I had the pleasure of having dinner at the Hong Kong Yacht Club with Mr. Helios Lau, chief clinical psychologist for the Hong Kong Social Welfare Department and chair of the group revising the Hong Kong Psychological Society's (HKPS) Code of Conduct, and two senior psychologist colleagues in his department. The Hong Kong Psychological Society, with about 500 members, has four divisions: educational, counseling, clinical and industrial/organizational. Mr. Lau has the challenging task of revising the code in a manner that speaks to the entire society membership.
I was struck during our dinner by the similarity of issues that confront APA and HKPS members. How to maintain the security of psychological tests, especially in the context of litigation, is the subject of intense discussion. Also, and very surprising to me, during my meeting with practicing psychologists the issue of multiple relationships (the population of Hong Kong is more than 7 million) was presented as being of considerable interest to the community of psychologists here.
As I reviewed their current code of conduct (www.hkps.org.hk/www/code.htm), many aspects caught my attention. One paragraph states, "Should Members have cause to disagree with colleagues on professional issues, they must nevertheless refrain from criticizing colleagues in public or in a manner which casts doubt on their professional competence." I could not but help wonder how this clause would apply to posts on psychology listservs that I have seen. (The clause provides an exception for evaluating published work.)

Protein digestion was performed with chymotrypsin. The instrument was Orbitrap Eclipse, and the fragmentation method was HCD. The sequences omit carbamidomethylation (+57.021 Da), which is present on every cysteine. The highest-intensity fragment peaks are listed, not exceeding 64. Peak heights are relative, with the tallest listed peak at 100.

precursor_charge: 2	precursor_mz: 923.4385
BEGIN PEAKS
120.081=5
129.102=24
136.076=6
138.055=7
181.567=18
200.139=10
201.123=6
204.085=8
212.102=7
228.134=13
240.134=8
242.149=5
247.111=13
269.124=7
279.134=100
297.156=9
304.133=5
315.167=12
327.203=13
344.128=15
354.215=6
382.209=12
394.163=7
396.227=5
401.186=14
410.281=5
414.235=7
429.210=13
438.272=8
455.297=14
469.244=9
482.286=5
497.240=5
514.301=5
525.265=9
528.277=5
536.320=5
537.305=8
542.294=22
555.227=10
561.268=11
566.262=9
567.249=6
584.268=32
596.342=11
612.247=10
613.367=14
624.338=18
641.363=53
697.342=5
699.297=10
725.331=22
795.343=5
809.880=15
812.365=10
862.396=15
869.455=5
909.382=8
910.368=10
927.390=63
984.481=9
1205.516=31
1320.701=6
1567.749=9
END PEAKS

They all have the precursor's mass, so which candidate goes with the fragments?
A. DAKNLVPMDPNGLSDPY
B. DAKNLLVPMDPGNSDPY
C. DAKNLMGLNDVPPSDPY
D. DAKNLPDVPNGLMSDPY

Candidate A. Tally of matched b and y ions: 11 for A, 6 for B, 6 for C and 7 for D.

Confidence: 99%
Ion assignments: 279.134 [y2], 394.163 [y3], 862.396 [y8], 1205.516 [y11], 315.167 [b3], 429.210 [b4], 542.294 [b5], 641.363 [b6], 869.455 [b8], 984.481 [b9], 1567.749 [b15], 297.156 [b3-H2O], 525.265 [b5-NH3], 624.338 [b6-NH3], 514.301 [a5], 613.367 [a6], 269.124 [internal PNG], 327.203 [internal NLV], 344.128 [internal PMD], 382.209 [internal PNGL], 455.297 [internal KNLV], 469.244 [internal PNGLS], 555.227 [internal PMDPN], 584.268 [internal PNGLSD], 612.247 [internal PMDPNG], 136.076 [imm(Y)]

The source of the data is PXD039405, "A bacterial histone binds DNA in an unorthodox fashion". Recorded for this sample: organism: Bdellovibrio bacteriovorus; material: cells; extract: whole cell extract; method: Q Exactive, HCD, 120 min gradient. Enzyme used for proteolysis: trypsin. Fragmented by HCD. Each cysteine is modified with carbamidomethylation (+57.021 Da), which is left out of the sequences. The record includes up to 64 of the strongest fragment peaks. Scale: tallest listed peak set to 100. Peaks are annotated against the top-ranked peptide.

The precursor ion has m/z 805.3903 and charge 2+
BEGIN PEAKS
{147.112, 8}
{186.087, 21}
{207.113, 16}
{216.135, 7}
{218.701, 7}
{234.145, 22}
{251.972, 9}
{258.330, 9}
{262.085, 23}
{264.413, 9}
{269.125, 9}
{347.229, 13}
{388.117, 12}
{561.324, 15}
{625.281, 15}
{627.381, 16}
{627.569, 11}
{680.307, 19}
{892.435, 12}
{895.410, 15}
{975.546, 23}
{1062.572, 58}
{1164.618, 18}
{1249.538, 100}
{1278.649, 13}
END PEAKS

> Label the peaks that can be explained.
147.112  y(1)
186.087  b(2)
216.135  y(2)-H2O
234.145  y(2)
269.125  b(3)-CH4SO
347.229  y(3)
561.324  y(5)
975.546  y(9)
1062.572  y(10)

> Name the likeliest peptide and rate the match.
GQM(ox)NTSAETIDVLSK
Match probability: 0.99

It was also interesting to see two issues-self-disclosure and touch-the ethical aspects of which psychologists in the United States frequently ponder, explicitly addressed in the HKPS Code of Conduct. The paragraph on self-disclosure reads "Psychologists should exercise reasonable restraint in self-disclosures to clients, which should be made only if they contribute to the client's understanding of an issue, as an appropriate means of establishing rapport or trust, or as part of a therapeutic dialogue." The paragraph addressing touch states "Any physical contact (e.g., hug or pat) made by the psychologist should be made as a gesture of support and only if the clients indicate that they feel comfortable with such contact." I will be eager to follow the progress of Mr. Lau and his colleagues as they work toward a final draft of the revised code.
Tomorrow I am off to Guam, for a workshop with the Guam Psychological Association. I've had a wonderful experience here in Hong Kong and now look forward to discussing ethics with a group of APA's own members, albeit far from home. It's an impressive experience to see psychology so vibrantly practiced throughout the world, and leaves me feeling that I'll return to APA headquarters in Washington, D.C., much richer and more educated than when I set out on my trip.
Stephen Behnke is director of APA's Ethics Office.